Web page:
MSI has a continuing trend that we have seen before. The Military Class II is a feature which is strictly component-based. These select components make up the board as a whole, and ‘military class’ means they meet the strictest performance requirements and some of the roughest durability conditions known to man.
The Super Charger Feature is increases the utility of USB 3.0 ports over the older USB 2.0 standard. As USB-charged devices have become commonplace now, the higher power provided by USB 3.0 ports is a handy tool.
The MSI Super Charger feature allows for faster and stronger charging of devices, which means that the user will spend less time charging and more time using their mobile devices. This is accomplished via a software which revises the way the power is delivered to the USB port for optimized charging conditions which will allow for a better and faster charging experience.
Winki 3 is a very light and very fast Linux distro which allows quick boot and access for the user if they do not need the full functionality of Windows.
This feature may not seem like much on the surface but with the imaging software that is integrated, it could be a lifesaver in the event of a boot fault in Windows. Users can boot into Winki 3 and just image the drive and save data without formatting and losing everything due to the OS not booting. This still seems a little far fetched as far as real world usability goes but the feature can definitely be useful if the situation presents itself as we never really notice how important our data is until we lose it.
Click Bios II
MSI’s Click BIOS II is a very clean looking integration of a GUI UEFI interface. In addition, MSI worked very hard to make the interface of their Windows-based application very similar to that of the BIOS.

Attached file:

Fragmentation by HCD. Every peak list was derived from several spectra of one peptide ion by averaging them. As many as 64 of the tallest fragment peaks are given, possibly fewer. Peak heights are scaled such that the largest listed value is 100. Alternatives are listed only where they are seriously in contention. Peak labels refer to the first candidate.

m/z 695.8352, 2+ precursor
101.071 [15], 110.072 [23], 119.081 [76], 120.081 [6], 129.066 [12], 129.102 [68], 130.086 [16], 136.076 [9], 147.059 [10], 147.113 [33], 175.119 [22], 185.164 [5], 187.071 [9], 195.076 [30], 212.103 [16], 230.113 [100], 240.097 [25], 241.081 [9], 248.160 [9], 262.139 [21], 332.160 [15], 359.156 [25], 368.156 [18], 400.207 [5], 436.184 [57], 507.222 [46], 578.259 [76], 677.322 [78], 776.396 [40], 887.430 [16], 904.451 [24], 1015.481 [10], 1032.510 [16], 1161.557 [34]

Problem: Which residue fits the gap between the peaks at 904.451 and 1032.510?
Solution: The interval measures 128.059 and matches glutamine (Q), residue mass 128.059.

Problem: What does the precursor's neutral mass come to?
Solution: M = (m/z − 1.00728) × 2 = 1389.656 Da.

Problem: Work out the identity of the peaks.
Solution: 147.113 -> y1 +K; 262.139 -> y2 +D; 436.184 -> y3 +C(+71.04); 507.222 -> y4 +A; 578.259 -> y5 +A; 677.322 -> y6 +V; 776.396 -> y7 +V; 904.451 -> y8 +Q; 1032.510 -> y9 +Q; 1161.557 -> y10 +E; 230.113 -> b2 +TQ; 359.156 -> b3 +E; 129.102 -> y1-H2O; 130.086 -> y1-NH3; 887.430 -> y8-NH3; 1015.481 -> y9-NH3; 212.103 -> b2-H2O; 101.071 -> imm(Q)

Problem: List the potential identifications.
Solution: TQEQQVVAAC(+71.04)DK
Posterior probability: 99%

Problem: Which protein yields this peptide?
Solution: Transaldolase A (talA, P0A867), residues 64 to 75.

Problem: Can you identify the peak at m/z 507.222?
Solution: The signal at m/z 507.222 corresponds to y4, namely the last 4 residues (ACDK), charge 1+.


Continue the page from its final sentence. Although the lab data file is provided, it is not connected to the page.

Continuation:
This is not really a new feature as we have seen this previously in various implementations, but the way it was designed and styled to closely mirror the actual UEFI BIOS is well done. It is a great and smooth interface so that the user does not need to learn 2 different modes.
Overview of the X79A-GD65 (8D)
MSI is definitely pushing the point with their Military Class III components. The front of the box sports a huge seal supporting the Military Class III claim, referring to key components on the board which are certified to meet military spec. That being said, military spec is not a gimmick, it is torture tested to conditions we could only begin to imagine, and the components on this motherboard are designed to withstand such situations. It is hard to quantify how much this improves the board’s performance or lifespan, but these components will most probably be able to withstand even the most rigorous gaming session.
The rear of the box has the standard marketing info for the product and its features. The features list on this board is extensive as there are many great items that can be listed on this board such as component selection, charging features, PWM strength, Gen 3 PCI-E Support, OC Genie II and more. As we open the package we get our first look at all of the accessories but to our surprise they were covered up by a large fold out pamphlet. This is MSI’s Intel X79 Overclocking Guide. This instantly peaked our interest, but we will look at this more in depth later in the review. The MSI board comes with a very rich accessory bundle:
- I/O shield
- USB 3.0 front panel